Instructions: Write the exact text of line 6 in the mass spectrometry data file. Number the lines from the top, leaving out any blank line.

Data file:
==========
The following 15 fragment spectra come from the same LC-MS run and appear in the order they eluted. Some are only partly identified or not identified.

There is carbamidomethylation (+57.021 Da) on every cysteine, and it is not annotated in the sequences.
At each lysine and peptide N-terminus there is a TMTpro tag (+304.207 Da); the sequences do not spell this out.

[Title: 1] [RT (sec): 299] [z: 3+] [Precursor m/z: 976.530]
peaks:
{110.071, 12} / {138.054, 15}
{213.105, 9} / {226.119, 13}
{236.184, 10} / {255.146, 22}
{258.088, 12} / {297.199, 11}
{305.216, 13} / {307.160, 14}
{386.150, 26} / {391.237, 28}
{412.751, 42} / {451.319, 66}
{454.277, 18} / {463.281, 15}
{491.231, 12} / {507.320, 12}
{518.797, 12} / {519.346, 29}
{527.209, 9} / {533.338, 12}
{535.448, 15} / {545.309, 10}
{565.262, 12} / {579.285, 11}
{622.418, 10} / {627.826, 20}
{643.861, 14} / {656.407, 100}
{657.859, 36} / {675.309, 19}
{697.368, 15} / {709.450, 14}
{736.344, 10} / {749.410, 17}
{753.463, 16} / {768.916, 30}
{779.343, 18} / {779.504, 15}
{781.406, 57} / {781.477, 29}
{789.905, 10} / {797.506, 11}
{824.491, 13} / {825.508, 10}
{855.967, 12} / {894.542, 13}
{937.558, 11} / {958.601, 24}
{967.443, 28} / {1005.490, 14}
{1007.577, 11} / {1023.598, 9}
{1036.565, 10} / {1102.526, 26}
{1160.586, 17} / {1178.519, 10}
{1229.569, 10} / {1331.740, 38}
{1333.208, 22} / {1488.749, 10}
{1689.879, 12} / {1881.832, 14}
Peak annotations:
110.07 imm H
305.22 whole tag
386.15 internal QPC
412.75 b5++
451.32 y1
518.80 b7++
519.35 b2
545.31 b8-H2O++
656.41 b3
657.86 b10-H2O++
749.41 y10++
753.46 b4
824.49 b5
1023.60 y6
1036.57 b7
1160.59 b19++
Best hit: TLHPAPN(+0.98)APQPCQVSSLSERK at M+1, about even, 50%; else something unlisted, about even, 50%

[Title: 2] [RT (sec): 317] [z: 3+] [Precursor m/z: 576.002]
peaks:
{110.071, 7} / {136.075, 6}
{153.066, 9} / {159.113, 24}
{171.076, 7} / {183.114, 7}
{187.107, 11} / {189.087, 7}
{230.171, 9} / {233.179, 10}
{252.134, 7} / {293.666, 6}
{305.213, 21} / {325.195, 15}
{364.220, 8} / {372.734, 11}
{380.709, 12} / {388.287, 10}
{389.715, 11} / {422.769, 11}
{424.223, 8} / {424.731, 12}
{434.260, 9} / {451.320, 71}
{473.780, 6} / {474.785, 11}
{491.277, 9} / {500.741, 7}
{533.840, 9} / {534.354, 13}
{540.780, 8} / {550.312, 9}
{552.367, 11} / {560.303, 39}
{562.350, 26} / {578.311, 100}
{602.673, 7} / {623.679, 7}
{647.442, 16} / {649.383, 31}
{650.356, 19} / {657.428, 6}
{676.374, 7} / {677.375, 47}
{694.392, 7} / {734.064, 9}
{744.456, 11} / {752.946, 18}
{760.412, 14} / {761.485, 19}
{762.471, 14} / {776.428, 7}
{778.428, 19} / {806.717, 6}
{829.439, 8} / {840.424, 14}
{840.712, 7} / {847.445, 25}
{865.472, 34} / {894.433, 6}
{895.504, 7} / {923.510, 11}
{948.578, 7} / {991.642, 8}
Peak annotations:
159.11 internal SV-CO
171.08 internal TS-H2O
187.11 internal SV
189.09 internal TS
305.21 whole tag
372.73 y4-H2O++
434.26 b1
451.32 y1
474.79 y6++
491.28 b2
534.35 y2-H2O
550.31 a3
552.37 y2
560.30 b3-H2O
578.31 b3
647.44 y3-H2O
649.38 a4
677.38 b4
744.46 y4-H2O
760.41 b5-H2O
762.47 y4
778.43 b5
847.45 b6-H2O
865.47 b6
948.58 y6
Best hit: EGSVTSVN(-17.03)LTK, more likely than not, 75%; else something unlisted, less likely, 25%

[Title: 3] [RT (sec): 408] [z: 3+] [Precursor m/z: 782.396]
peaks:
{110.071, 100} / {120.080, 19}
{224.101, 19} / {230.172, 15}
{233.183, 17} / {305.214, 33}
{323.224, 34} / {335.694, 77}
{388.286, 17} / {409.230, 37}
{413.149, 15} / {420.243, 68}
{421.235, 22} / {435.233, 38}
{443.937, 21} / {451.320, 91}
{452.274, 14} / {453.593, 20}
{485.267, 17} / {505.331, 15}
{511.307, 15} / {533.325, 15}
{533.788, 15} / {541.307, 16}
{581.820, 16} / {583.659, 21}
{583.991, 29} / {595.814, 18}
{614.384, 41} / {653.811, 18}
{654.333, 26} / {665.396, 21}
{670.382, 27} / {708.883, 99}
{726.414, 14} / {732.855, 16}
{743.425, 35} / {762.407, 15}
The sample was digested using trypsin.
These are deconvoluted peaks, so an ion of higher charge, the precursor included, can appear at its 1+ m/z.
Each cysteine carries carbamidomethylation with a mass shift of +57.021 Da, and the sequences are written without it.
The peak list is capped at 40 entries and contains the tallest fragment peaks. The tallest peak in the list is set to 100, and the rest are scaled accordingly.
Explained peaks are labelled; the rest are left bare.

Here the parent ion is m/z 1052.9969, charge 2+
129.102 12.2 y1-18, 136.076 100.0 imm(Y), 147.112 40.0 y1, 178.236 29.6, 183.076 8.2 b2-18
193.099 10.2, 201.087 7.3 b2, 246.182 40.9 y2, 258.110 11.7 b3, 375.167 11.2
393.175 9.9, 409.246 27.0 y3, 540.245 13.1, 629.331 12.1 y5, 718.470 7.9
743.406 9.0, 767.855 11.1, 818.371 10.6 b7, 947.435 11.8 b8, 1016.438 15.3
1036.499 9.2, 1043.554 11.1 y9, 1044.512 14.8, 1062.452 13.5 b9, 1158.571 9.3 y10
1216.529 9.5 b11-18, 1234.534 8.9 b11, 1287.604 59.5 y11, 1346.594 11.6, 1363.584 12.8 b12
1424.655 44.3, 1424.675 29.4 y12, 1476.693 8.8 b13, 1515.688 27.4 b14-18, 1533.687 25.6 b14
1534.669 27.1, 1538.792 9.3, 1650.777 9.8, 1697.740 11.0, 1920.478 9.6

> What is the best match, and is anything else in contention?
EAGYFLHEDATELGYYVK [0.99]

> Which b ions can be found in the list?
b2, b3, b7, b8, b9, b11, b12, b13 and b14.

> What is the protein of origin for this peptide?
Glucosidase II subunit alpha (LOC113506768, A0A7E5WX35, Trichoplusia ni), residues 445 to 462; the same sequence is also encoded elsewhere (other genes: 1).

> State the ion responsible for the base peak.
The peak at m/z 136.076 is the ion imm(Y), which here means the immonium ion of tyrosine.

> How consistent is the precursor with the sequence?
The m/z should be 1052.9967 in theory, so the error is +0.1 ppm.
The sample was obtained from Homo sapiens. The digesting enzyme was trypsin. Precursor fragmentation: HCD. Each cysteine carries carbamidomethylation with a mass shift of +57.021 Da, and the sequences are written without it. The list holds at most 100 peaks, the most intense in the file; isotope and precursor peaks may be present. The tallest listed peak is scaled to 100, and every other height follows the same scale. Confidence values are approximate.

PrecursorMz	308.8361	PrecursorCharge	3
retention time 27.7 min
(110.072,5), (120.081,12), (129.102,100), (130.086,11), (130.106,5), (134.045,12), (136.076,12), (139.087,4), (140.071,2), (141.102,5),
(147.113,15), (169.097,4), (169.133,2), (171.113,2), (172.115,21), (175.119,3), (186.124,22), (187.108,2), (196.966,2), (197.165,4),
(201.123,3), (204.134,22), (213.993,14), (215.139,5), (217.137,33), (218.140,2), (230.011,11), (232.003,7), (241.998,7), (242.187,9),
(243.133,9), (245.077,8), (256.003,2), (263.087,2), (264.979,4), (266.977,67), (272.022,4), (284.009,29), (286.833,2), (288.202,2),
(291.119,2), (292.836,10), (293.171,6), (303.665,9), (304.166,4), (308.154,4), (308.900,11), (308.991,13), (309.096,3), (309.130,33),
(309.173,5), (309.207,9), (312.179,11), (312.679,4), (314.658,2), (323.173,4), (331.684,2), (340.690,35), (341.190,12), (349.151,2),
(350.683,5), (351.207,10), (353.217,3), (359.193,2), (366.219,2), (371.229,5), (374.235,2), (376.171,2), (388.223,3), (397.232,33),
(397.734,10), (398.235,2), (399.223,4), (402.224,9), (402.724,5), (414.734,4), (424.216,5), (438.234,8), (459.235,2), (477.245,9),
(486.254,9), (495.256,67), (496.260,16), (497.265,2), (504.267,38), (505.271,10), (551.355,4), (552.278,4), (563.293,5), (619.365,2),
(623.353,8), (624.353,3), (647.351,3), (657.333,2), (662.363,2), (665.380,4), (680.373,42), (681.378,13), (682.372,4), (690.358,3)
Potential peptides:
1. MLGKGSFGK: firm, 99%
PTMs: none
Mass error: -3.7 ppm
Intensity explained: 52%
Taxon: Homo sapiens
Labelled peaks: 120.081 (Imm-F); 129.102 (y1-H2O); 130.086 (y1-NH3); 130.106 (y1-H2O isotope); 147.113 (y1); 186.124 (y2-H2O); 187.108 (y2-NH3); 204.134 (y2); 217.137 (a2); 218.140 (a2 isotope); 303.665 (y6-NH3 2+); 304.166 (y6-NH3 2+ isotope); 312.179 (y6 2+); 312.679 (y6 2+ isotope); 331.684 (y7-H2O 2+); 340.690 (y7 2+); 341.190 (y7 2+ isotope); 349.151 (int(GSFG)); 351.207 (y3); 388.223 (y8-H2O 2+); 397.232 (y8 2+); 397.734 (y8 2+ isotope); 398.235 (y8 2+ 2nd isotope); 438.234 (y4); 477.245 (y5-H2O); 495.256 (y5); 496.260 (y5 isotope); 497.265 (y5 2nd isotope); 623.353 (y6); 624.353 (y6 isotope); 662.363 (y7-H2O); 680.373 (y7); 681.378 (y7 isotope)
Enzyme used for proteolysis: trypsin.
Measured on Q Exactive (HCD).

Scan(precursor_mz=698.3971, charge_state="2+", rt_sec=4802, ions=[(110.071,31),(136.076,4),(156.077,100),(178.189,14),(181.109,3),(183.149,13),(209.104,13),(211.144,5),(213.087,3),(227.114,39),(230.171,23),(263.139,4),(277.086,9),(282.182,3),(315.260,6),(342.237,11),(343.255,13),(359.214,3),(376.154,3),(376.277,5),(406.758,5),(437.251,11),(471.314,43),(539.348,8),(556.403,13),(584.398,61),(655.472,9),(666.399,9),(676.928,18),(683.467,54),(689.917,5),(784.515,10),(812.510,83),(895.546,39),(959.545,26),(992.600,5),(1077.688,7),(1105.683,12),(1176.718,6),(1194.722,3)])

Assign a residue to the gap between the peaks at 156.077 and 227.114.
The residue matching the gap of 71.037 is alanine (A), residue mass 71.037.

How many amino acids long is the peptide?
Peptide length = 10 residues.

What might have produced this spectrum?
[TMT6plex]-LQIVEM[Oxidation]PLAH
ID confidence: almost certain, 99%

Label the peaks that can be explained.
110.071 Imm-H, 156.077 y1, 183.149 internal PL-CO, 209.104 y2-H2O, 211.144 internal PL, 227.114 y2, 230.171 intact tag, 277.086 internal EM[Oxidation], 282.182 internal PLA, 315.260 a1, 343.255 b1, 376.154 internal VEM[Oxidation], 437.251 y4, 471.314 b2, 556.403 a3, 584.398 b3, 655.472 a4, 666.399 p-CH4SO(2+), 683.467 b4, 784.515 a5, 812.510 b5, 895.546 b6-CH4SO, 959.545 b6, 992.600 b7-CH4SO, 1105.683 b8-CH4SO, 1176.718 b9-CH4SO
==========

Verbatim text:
{110.071, 12} / {138.054, 15}